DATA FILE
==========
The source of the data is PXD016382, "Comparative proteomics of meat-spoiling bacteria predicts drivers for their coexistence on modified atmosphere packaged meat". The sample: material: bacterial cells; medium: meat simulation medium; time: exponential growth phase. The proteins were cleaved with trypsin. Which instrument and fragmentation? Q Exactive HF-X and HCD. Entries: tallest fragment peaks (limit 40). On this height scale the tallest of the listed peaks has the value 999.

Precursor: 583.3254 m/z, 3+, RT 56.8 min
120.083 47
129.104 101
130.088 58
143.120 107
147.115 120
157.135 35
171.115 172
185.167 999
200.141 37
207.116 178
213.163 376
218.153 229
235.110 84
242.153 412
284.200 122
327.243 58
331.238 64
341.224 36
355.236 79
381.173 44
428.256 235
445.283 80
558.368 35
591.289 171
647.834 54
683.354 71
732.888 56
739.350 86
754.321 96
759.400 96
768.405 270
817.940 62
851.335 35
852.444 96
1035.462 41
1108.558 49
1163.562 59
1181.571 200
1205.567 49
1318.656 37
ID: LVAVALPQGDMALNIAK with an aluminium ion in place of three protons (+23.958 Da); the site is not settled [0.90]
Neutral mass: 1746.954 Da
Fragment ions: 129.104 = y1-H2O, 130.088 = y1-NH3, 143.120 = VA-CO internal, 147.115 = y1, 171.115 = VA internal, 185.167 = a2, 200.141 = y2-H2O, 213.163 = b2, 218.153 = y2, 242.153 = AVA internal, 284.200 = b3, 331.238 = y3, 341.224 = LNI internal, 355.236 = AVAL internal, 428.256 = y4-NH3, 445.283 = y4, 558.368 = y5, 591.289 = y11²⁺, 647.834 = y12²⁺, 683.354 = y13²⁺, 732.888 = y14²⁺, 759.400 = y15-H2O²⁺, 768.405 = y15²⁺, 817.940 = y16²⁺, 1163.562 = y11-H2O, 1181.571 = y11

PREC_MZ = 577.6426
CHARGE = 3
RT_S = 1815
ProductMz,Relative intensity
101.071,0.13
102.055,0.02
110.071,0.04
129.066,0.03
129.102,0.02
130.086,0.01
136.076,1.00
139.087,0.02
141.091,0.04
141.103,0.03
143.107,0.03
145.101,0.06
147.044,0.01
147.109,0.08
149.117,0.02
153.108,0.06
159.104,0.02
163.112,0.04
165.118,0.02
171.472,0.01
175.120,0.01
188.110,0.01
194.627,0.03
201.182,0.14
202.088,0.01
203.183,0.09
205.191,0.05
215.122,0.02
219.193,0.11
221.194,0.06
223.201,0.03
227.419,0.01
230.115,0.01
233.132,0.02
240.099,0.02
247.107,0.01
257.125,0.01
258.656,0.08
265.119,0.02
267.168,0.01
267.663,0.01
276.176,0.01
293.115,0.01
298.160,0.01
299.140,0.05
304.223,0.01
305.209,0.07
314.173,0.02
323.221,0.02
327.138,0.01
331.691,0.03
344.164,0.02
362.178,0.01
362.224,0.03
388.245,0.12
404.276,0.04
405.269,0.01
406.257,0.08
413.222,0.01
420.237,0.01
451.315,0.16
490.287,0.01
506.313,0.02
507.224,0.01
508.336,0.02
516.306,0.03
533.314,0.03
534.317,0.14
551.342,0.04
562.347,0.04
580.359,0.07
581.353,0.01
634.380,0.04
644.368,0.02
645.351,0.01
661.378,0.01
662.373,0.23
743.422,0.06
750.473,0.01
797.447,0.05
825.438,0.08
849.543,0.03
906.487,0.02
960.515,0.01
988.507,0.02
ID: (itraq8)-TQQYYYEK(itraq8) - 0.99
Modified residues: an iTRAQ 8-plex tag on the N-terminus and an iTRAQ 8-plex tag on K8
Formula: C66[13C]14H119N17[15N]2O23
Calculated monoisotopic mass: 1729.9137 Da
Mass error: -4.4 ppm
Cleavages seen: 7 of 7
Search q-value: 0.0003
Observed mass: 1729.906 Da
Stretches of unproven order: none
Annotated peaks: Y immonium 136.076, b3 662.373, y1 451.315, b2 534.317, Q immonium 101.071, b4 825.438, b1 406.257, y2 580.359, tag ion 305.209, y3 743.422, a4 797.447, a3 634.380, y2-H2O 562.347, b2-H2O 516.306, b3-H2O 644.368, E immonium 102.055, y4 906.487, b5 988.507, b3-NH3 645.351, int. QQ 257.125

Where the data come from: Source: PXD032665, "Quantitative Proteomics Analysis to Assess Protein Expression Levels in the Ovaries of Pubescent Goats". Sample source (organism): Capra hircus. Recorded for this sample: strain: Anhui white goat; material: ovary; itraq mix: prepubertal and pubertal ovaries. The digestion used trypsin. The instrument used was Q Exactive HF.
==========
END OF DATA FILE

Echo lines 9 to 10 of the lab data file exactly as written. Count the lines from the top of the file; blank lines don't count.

171.115 172
185.167 999